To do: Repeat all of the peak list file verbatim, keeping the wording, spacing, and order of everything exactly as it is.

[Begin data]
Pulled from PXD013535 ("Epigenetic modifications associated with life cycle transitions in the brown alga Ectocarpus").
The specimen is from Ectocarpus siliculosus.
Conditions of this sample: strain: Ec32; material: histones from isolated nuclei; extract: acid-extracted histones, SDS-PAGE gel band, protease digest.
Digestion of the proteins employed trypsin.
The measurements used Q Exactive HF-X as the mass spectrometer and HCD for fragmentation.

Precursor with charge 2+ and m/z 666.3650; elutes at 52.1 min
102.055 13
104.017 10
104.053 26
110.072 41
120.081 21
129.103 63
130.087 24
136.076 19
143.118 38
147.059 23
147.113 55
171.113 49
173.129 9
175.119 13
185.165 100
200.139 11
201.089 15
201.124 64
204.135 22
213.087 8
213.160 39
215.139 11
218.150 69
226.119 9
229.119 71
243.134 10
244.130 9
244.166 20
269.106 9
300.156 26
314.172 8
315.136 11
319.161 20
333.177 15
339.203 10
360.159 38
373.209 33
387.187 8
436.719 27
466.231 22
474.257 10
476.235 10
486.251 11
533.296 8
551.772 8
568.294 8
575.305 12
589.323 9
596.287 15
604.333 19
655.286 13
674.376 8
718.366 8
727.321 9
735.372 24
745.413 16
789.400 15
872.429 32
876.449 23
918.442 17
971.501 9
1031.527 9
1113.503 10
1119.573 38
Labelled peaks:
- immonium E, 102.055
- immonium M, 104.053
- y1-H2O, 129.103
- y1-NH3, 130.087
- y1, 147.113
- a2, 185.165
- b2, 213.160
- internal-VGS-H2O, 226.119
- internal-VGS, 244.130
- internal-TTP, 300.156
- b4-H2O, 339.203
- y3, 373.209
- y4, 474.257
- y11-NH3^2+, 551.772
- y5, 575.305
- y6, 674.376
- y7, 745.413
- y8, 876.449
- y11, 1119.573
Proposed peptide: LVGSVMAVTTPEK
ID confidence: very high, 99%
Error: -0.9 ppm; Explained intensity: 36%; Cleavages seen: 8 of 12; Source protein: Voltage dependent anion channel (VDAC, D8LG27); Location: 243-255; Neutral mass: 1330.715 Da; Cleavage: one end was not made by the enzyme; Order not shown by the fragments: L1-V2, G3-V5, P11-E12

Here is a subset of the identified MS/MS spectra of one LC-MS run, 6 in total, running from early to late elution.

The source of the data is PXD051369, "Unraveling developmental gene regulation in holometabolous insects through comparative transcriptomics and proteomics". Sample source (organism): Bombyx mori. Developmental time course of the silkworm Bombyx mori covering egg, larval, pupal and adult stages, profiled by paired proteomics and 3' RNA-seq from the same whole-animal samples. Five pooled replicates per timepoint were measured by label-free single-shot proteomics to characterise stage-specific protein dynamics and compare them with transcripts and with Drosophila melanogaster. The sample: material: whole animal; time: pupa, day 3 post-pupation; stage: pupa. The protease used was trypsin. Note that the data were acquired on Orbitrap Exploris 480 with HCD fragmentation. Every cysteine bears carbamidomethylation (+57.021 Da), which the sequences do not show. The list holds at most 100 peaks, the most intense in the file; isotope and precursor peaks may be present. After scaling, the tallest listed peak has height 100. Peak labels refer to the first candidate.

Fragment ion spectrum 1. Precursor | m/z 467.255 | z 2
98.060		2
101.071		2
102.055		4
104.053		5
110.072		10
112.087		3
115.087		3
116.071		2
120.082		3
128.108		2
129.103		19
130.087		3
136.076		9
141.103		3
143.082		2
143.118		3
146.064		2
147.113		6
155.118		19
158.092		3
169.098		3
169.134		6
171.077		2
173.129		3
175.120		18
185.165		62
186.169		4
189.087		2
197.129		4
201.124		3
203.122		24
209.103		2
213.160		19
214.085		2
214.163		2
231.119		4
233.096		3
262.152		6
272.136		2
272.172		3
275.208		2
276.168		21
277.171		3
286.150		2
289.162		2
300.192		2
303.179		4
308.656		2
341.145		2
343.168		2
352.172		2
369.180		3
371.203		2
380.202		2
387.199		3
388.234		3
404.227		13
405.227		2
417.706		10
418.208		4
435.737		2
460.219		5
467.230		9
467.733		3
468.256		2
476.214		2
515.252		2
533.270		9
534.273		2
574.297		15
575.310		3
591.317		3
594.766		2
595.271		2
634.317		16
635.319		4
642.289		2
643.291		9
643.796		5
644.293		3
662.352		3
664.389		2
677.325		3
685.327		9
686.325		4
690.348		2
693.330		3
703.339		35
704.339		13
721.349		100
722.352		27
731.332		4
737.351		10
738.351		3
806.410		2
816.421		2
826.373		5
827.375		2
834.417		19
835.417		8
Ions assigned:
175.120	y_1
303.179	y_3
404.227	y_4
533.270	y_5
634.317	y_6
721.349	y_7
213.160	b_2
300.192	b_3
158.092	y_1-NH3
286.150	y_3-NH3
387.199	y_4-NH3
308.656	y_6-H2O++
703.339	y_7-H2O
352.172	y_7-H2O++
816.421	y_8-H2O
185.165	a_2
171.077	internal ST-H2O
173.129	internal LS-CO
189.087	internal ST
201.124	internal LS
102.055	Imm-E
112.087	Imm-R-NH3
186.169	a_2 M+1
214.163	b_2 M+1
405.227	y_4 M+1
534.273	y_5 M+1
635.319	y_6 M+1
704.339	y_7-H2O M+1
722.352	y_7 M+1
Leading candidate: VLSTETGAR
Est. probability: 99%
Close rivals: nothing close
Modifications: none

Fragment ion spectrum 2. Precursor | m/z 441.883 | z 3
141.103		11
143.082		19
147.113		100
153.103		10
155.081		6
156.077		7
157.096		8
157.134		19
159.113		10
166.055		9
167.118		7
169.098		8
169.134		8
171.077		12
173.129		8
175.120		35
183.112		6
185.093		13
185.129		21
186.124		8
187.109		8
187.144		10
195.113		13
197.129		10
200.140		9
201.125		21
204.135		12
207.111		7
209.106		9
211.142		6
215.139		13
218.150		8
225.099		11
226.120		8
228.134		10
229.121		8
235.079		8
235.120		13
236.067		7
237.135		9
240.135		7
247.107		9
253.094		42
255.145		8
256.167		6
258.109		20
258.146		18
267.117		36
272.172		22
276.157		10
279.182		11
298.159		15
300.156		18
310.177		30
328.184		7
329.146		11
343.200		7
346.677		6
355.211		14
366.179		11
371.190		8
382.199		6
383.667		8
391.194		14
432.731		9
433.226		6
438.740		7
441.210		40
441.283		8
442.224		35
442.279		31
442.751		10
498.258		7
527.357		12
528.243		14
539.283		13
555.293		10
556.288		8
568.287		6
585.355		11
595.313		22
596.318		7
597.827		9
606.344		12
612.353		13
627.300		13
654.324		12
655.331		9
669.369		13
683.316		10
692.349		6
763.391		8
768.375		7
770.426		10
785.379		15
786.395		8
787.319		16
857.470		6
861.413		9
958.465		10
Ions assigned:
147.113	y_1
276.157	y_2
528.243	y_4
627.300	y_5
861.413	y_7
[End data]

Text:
Pulled from PXD013535 ("Epigenetic modifications associated with life cycle transitions in the brown alga Ectocarpus").
The specimen is from Ectocarpus siliculosus.
Conditions of this sample: strain: Ec32; material: histones from isolated nuclei; extract: acid-extracted histones, SDS-PAGE gel band, protease digest.
Digestion of the proteins employed trypsin.
The measurements used Q Exactive HF-X as the mass spectrometer and HCD for fragmentation.

Precursor with charge 2+ and m/z 666.3650; elutes at 52.1 min
102.055 13
104.017 10
104.053 26
110.072 41
120.081 21
129.103 63
130.087 24
136.076 19
143.118 38
147.059 23
147.113 55
171.113 49
173.129 9
175.119 13
185.165 100
200.139 11
201.089 15
201.124 64
204.135 22
213.087 8
213.160 39
215.139 11
218.150 69
226.119 9
229.119 71
243.134 10
244.130 9
244.166 20
269.106 9
300.156 26
314.172 8
315.136 11
319.161 20
333.177 15
339.203 10
360.159 38
373.209 33
387.187 8
436.719 27
466.231 22
474.257 10
476.235 10
486.251 11
533.296 8
551.772 8
568.294 8
575.305 12
589.323 9
596.287 15
604.333 19
655.286 13
674.376 8
718.366 8
727.321 9
735.372 24
745.413 16
789.400 15
872.429 32
876.449 23
918.442 17
971.501 9
1031.527 9
1113.503 10
1119.573 38
Labelled peaks:
- immonium E, 102.055
- immonium M, 104.053
- y1-H2O, 129.103
- y1-NH3, 130.087
- y1, 147.113
- a2, 185.165
- b2, 213.160
- internal-VGS-H2O, 226.119
- internal-VGS, 244.130
- internal-TTP, 300.156
- b4-H2O, 339.203
- y3, 373.209
- y4, 474.257
- y11-NH3^2+, 551.772
- y5, 575.305
- y6, 674.376
- y7, 745.413
- y8, 876.449
- y11, 1119.573
Proposed peptide: LVGSVMAVTTPEK
ID confidence: very high, 99%
Error: -0.9 ppm; Explained intensity: 36%; Cleavages seen: 8 of 12; Source protein: Voltage dependent anion channel (VDAC, D8LG27); Location: 243-255; Neutral mass: 1330.715 Da; Cleavage: one end was not made by the enzyme; Order not shown by the fragments: L1-V2, G3-V5, P11-E12

Here is a subset of the identified MS/MS spectra of one LC-MS run, 6 in total, running from early to late elution.

The source of the data is PXD051369, "Unraveling developmental gene regulation in holometabolous insects through comparative transcriptomics and proteomics". Sample source (organism): Bombyx mori. Developmental time course of the silkworm Bombyx mori covering egg, larval, pupal and adult stages, profiled by paired proteomics and 3' RNA-seq from the same whole-animal samples. Five pooled replicates per timepoint were measured by label-free single-shot proteomics to characterise stage-specific protein dynamics and compare them with transcripts and with Drosophila melanogaster. The sample: material: whole animal; time: pupa, day 3 post-pupation; stage: pupa. The protease used was trypsin. Note that the data were acquired on Orbitrap Exploris 480 with HCD fragmentation. Every cysteine bears carbamidomethylation (+57.021 Da), which the sequences do not show. The list holds at most 100 peaks, the most intense in the file; isotope and precursor peaks may be present. After scaling, the tallest listed peak has height 100. Peak labels refer to the first candidate.

Fragment ion spectrum 1. Precursor | m/z 467.255 | z 2
98.060		2
101.071		2
102.055		4
104.053		5
110.072		10
112.087		3
115.087		3
116.071		2
120.082		3
128.108		2
129.103		19
130.087		3
136.076		9
141.103		3
143.082		2
143.118		3
146.064		2
147.113		6
155.118		19
158.092		3
169.098		3
169.134		6
171.077		2
173.129		3
175.120		18
185.165		62
186.169		4
189.087		2
197.129		4
201.124		3
203.122		24
209.103		2
213.160		19
214.085		2
214.163		2
231.119		4
233.096		3
262.152		6
272.136		2
272.172		3
275.208		2
276.168		21
277.171		3
286.150		2
289.162		2
300.192		2
303.179		4
308.656		2
341.145		2
343.168		2
352.172		2
369.180		3
371.203		2
380.202		2
387.199		3
388.234		3
404.227		13
405.227		2
417.706		10
418.208		4
435.737		2
460.219		5
467.230		9
467.733		3
468.256		2
476.214		2
515.252		2
533.270		9
534.273		2
574.297		15
575.310		3
591.317		3
594.766		2
595.271		2
634.317		16
635.319		4
642.289		2
643.291		9
643.796		5
644.293		3
662.352		3
664.389		2
677.325		3
685.327		9
686.325		4
690.348		2
693.330		3
703.339		35
704.339		13
721.349		100
722.352		27
731.332		4
737.351		10
738.351		3
806.410		2
816.421		2
826.373		5
827.375		2
834.417		19
835.417		8
Ions assigned:
175.120	y_1
303.179	y_3
404.227	y_4
533.270	y_5
634.317	y_6
721.349	y_7
213.160	b_2
300.192	b_3
158.092	y_1-NH3
286.150	y_3-NH3
387.199	y_4-NH3
308.656	y_6-H2O++
703.339	y_7-H2O
352.172	y_7-H2O++
816.421	y_8-H2O
185.165	a_2
171.077	internal ST-H2O
173.129	internal LS-CO
189.087	internal ST
201.124	internal LS
102.055	Imm-E
112.087	Imm-R-NH3
186.169	a_2 M+1
214.163	b_2 M+1
405.227	y_4 M+1
534.273	y_5 M+1
635.319	y_6 M+1
704.339	y_7-H2O M+1
722.352	y_7 M+1
Leading candidate: VLSTETGAR
Est. probability: 99%
Close rivals: nothing close
Modifications: none

Fragment ion spectrum 2. Precursor | m/z 441.883 | z 3
141.103		11
143.082		19
147.113		100
153.103		10
155.081		6
156.077		7
157.096		8
157.134		19
159.113		10
166.055		9
167.118		7
169.098		8
169.134		8
171.077		12
173.129		8
175.120		35
183.112		6
185.093		13
185.129		21
186.124		8
187.109		8
187.144		10
195.113		13
197.129		10
200.140		9
201.125		21
204.135		12
207.111		7
209.106		9
211.142		6
215.139		13
218.150		8
225.099		11
226.120		8
228.134		10
229.121		8
235.079		8
235.120		13
236.067		7
237.135		9
240.135		7
247.107		9
253.094		42
255.145		8
256.167		6
258.109		20
258.146		18
267.117		36
272.172		22
276.157		10
279.182		11
298.159		15
300.156		18
310.177		30
328.184		7
329.146		11
343.200		7
346.677		6
355.211		14
366.179		11
371.190		8
382.199		6
383.667		8
391.194		14
432.731		9
433.226		6
438.740		7
441.210		40
441.283		8
442.224		35
442.279		31
442.751		10
498.258		7
527.357		12
528.243		14
539.283		13
555.293		10
556.288		8
568.287		6
585.355		11
595.313		22
596.318		7
597.827		9
606.344		12
612.353		13
627.300		13
654.324		12
655.331		9
669.369		13
683.316		10
692.349		6
763.391		8
768.375		7
770.426		10
785.379		15
786.395		8
787.319		16
857.470		6
861.413		9
958.465		10
Ions assigned:
147.113	y_1
276.157	y_2
528.243	y_4
627.300	y_5
861.413	y_7